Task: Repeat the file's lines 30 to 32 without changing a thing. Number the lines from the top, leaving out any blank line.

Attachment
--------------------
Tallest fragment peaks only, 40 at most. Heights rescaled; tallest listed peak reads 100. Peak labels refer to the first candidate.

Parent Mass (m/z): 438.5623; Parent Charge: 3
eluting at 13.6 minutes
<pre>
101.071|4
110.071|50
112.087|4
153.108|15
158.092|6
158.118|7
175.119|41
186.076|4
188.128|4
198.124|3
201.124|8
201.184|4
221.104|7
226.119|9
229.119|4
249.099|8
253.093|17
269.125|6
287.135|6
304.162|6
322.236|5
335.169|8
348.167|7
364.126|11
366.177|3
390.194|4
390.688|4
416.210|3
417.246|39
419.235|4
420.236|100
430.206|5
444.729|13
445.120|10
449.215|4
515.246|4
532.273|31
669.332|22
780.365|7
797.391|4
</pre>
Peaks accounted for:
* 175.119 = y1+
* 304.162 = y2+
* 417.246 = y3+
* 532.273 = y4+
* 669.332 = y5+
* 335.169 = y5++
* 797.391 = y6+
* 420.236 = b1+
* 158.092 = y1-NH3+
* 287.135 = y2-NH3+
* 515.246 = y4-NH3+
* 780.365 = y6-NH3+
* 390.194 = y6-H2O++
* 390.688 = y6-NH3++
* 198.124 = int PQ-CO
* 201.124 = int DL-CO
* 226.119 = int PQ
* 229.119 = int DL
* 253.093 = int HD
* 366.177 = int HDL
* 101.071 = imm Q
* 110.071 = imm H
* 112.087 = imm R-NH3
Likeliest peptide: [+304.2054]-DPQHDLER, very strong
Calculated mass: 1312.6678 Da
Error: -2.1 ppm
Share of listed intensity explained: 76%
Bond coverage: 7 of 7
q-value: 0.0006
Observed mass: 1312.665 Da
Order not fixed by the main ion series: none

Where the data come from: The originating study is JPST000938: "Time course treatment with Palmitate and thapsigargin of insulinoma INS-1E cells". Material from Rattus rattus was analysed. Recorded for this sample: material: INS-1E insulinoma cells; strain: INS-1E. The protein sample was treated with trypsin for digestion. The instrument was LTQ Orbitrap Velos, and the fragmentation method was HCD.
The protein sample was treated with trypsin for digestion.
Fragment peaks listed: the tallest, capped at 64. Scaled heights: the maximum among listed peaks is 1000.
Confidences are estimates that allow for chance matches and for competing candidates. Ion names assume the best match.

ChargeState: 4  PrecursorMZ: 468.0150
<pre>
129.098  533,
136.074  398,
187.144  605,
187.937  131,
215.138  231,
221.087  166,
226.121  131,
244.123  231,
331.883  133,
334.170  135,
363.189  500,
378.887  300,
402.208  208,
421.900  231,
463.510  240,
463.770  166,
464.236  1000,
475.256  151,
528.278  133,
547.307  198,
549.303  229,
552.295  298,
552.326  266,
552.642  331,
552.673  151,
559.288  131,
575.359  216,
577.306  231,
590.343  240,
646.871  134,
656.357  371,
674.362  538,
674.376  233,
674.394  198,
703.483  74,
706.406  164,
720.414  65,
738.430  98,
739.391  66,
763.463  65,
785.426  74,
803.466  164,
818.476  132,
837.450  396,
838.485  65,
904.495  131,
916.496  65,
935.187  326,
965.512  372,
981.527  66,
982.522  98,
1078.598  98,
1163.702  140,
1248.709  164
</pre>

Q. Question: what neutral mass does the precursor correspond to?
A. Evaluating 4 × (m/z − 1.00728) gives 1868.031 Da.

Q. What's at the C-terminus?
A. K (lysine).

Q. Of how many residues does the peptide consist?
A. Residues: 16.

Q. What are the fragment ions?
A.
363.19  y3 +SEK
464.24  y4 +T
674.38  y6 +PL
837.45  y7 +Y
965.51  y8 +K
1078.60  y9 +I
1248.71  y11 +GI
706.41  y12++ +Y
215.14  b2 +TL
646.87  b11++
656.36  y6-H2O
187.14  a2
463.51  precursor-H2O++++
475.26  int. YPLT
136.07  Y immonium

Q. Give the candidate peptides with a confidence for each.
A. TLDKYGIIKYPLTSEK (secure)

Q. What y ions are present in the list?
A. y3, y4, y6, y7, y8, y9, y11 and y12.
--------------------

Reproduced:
390.194|4
390.688|4
416.210|3